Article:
They say everybody has a story to tell. Giles Lee has more than one.
But we didn't know that until we went to Shinnery Oaks, a nursing home in Denver City.
That's where we learned fame comes with a sense of humor.
Giles was married to Joan Anderson for 70 years. That alone could be a sweet story about Giles Lee, but there's more.
At 94, he still remembers all the close calls from his rodeo days. Named to the Cowboy Hall of Fame in Hobbs, New Mexico, he did it all.
He says, "The one that hurt me most of all was the bull riding."
Giles says he had a lot of broken bones, but he still can't believe he crawled out of one bad accident.
"In Wyoming, I had a horse fall with me and roll over the top of me."
Lucky for him, a muddy arena softened the blow. He was injured, but at least alive.
I asked if he ever took his injuries to the hospital.
He said "No, I talked them out of that."
That's when Giles talked me out of this rodeo story and into another one.
He said, "I'm not that famous, but I want to bring attention to my friend."
Giles is a veteran and his best friend at Shinnery Oaks is another veteran who also served during world war II.
"I admire him because he was in combat. I wasn't in combat. He was a pilot and got in his 30 missions bombing Germany in the Air Force."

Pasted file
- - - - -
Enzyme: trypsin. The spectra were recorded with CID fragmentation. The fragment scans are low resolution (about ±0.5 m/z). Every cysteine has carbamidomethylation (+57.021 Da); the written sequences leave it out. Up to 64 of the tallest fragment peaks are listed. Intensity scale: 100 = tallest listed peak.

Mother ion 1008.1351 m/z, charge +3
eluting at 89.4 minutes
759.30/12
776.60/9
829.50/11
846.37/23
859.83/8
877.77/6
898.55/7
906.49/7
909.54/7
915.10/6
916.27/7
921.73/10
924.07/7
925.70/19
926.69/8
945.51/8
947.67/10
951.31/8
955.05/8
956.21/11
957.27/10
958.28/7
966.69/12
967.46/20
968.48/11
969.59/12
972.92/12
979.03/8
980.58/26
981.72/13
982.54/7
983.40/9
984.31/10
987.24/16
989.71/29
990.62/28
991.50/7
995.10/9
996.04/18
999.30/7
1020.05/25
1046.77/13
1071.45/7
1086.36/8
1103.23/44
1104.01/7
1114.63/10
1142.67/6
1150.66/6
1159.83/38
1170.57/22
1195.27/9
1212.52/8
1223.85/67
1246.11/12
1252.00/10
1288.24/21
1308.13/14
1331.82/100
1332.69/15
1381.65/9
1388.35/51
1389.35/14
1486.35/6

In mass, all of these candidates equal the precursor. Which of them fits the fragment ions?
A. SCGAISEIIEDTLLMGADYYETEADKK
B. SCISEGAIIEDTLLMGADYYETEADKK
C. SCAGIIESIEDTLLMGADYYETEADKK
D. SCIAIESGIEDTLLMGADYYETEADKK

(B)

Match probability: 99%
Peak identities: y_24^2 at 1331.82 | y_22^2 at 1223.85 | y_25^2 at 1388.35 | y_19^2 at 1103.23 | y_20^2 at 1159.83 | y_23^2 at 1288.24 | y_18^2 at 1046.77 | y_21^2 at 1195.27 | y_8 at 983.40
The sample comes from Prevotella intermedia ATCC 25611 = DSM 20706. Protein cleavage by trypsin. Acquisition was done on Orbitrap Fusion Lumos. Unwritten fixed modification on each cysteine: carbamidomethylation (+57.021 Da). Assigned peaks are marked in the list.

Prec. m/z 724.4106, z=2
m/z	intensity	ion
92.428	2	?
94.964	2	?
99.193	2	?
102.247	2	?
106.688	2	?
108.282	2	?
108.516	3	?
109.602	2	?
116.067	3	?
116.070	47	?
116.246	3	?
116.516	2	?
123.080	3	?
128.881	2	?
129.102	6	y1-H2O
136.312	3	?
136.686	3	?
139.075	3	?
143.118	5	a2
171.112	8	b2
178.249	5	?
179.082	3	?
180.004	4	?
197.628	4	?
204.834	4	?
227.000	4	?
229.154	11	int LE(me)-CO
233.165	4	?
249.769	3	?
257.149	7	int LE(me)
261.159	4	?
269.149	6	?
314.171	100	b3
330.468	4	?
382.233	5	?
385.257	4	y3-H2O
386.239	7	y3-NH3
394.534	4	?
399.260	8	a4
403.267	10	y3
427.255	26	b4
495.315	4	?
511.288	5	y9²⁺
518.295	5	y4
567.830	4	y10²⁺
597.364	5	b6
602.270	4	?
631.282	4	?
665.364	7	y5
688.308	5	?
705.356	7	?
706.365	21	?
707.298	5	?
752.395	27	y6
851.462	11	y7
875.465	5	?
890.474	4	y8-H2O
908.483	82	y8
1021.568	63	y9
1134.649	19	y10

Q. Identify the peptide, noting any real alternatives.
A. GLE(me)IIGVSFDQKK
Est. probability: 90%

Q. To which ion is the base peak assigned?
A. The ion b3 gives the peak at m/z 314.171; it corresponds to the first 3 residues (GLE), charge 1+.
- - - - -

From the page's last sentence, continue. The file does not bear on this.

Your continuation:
Giles was a mechanic who worked on the ground crew.
Of course, we all know pilots couldn't do their job in the sky without servicemen like Giles on the ground to keep the oil checked, the fuel filled and the bombs loaded.
But instead of getting any glory, Giles was eager for me to meet his friend, Lt. Warren "Paul" New.
So we rolled back inside, looking for the real story at Shinnery Oaks.
And when these two found each other in the lobby, It was obvious there was a connection.
Paul looked up at Giles and said, "Hey captain, how are you sir?"
Giles smiled and said, "Hey Paul. I'm not a captain, I'm a staff sergeant."
That was the first of many times Paul affectionately called Giles, 'Captain', and Giles hurried to correct him.
The wheels of time rolled away as Giles traded his cowboy hat for his World War II cap, the same thing Paul was wearing. The B-29 mechanic in the Pacific and the B-17 pilot in the Atlantic had stories to share, both with keen memories.
Paul drifted back into a story that he acted out with his hands flying as he recalled 30 missions dropping bombs over Germany.
"We would take off and go up in the clouds and couldn't see a thing for 30 minutes. Ten men on the crew and I was the pilot."
I asked, "So, you are a war hero?" He laughed and said, "No, i just survived."
What a beautiful afternoon I spent with these two. I was watching a lifelong friendship that began in their 90s.
They would joke about who's older, tease about their military titles, and laugh about who will be more famous when this story airs.
And as they ended their visit, Paul told Giles, "Give me a salute."
It was a simple gesture between two veterans, and famous friends.
As we left, I heard Lt. Paul New say, "You're alright, Captain."
Giles answered, "I wasn't nothing but a staff sergeant."
And they laughed.
I went to Shinnery Oaks looking for a story.
I left with an image I'll never forget. With matching caps and matching wheelchairs side by side, this forever friendship formed, 72 years after service to the flag.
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